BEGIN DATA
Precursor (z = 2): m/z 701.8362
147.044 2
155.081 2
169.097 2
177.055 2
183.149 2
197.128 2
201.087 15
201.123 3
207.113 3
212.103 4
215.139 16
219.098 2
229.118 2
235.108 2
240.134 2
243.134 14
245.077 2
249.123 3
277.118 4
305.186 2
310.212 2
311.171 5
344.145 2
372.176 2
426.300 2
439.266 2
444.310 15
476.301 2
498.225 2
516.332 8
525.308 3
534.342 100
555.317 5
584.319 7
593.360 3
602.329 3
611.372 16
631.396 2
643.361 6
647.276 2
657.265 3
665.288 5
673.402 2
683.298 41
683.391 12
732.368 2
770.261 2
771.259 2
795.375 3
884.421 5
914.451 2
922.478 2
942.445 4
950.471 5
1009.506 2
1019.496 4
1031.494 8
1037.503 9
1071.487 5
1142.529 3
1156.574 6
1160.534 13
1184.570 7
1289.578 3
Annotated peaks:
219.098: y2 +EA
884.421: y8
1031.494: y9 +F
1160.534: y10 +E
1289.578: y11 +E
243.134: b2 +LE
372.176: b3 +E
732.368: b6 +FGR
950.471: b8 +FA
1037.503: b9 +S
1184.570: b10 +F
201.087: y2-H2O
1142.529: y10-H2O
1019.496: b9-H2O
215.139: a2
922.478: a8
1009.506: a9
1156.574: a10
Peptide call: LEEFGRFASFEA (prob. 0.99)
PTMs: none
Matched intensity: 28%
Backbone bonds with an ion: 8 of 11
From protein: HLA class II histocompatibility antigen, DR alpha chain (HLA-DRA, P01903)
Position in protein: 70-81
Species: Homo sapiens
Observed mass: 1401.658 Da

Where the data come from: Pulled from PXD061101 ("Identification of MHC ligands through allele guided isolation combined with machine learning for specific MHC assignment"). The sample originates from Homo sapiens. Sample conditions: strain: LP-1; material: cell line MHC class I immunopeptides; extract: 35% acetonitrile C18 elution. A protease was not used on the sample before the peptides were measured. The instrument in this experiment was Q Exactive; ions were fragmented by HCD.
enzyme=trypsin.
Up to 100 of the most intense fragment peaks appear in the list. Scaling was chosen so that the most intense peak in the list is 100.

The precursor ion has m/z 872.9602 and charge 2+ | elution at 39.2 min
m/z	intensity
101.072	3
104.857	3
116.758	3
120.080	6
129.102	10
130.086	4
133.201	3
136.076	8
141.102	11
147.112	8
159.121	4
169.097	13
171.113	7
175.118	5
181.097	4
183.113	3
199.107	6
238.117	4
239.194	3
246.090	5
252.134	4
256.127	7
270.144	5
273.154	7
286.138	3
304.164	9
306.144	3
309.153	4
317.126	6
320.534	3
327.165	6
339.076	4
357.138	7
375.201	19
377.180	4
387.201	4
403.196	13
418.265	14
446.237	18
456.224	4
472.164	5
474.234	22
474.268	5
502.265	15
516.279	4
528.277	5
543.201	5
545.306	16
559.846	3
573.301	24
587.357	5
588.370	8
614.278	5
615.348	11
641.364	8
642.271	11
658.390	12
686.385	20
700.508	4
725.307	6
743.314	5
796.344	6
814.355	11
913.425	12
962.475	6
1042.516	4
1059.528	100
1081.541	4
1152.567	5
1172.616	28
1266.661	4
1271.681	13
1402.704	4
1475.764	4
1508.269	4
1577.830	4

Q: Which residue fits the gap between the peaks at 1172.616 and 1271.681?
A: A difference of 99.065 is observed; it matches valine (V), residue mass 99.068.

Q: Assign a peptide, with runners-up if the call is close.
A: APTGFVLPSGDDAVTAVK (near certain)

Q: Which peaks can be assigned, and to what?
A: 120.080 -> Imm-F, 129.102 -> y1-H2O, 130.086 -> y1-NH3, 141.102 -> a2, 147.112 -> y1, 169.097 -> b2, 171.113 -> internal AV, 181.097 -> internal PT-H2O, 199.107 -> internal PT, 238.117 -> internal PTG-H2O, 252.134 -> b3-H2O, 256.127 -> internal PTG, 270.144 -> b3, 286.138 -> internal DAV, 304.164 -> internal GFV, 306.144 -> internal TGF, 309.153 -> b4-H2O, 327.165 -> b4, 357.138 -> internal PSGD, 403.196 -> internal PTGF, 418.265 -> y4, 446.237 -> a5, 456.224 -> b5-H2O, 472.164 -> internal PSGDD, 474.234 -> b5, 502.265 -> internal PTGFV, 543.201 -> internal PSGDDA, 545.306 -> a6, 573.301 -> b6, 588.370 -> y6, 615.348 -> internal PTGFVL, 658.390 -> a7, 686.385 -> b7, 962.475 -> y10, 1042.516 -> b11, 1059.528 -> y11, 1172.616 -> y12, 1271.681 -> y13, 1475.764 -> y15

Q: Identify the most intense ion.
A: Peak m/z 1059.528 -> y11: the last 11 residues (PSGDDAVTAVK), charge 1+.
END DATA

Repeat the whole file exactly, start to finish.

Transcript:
Precursor (z = 2): m/z 701.8362
147.044 2
155.081 2
169.097 2
177.055 2
183.149 2
197.128 2
201.087 15
201.123 3
207.113 3
212.103 4
215.139 16
219.098 2
229.118 2
235.108 2
240.134 2
243.134 14
245.077 2
249.123 3
277.118 4
305.186 2
310.212 2
311.171 5
344.145 2
372.176 2
426.300 2
439.266 2
444.310 15
476.301 2
498.225 2
516.332 8
525.308 3
534.342 100
555.317 5
584.319 7
593.360 3
602.329 3
611.372 16
631.396 2
643.361 6
647.276 2
657.265 3
665.288 5
673.402 2
683.298 41
683.391 12
732.368 2
770.261 2
771.259 2
795.375 3
884.421 5
914.451 2
922.478 2
942.445 4
950.471 5
1009.506 2
1019.496 4
1031.494 8
1037.503 9
1071.487 5
1142.529 3
1156.574 6
1160.534 13
1184.570 7
1289.578 3
Annotated peaks:
219.098: y2 +EA
884.421: y8
1031.494: y9 +F
1160.534: y10 +E
1289.578: y11 +E
243.134: b2 +LE
372.176: b3 +E
732.368: b6 +FGR
950.471: b8 +FA
1037.503: b9 +S
1184.570: b10 +F
201.087: y2-H2O
1142.529: y10-H2O
1019.496: b9-H2O
215.139: a2
922.478: a8
1009.506: a9
1156.574: a10
Peptide call: LEEFGRFASFEA (prob. 0.99)
PTMs: none
Matched intensity: 28%
Backbone bonds with an ion: 8 of 11
From protein: HLA class II histocompatibility antigen, DR alpha chain (HLA-DRA, P01903)
Position in protein: 70-81
Species: Homo sapiens
Observed mass: 1401.658 Da

Where the data come from: Pulled from PXD061101 ("Identification of MHC ligands through allele guided isolation combined with machine learning for specific MHC assignment"). The sample originates from Homo sapiens. Sample conditions: strain: LP-1; material: cell line MHC class I immunopeptides; extract: 35% acetonitrile C18 elution. A protease was not used on the sample before the peptides were measured. The instrument in this experiment was Q Exactive; ions were fragmented by HCD.
enzyme=trypsin.
Up to 100 of the most intense fragment peaks appear in the list. Scaling was chosen so that the most intense peak in the list is 100.

The precursor ion has m/z 872.9602 and charge 2+ | elution at 39.2 min
m/z	intensity
101.072	3
104.857	3
116.758	3
120.080	6
129.102	10
130.086	4
133.201	3
136.076	8
141.102	11
147.112	8
159.121	4
169.097	13
171.113	7
175.118	5
181.097	4
183.113	3
199.107	6
238.117	4
239.194	3
246.090	5
252.134	4
256.127	7
270.144	5
273.154	7
286.138	3
304.164	9
306.144	3
309.153	4
317.126	6
320.534	3
327.165	6
339.076	4
357.138	7
375.201	19
377.180	4
387.201	4
403.196	13
418.265	14
446.237	18
456.224	4
472.164	5
474.234	22
474.268	5
502.265	15
516.279	4
528.277	5
543.201	5
545.306	16
559.846	3
573.301	24
587.357	5
588.370	8
614.278	5
615.348	11
641.364	8
642.271	11
658.390	12
686.385	20
700.508	4
725.307	6
743.314	5
796.344	6
814.355	11
913.425	12
962.475	6
1042.516	4
1059.528	100
1081.541	4
1152.567	5
1172.616	28
1266.661	4
1271.681	13
1402.704	4
1475.764	4
1508.269	4
1577.830	4

Q: Which residue fits the gap between the peaks at 1172.616 and 1271.681?
A: A difference of 99.065 is observed; it matches valine (V), residue mass 99.068.

Q: Assign a peptide, with runners-up if the call is close.
A: APTGFVLPSGDDAVTAVK (near certain)

Q: Which peaks can be assigned, and to what?
A: 120.080 -> Imm-F, 129.102 -> y1-H2O, 130.086 -> y1-NH3, 141.102 -> a2, 147.112 -> y1, 169.097 -> b2, 171.113 -> internal AV, 181.097 -> internal PT-H2O, 199.107 -> internal PT, 238.117 -> internal PTG-H2O, 252.134 -> b3-H2O, 256.127 -> internal PTG, 270.144 -> b3, 286.138 -> internal DAV, 304.164 -> internal GFV, 306.144 -> internal TGF, 309.153 -> b4-H2O, 327.165 -> b4, 357.138 -> internal PSGD, 403.196 -> internal PTGF, 418.265 -> y4, 446.237 -> a5, 456.224 -> b5-H2O, 472.164 -> internal PSGDD, 474.234 -> b5, 502.265 -> internal PTGFV, 543.201 -> internal PSGDDA, 545.306 -> a6, 573.301 -> b6, 588.370 -> y6, 615.348 -> internal PTGFVL, 658.390 -> a7, 686.385 -> b7, 962.475 -> y10, 1042.516 -> b11, 1059.528 -> y11, 1172.616 -> y12, 1271.681 -> y13, 1475.764 -> y15

Q: Identify the most intense ion.
A: Peak m/z 1059.528 -> y11: the last 11 residues (PSGDDAVTAVK), charge 1+.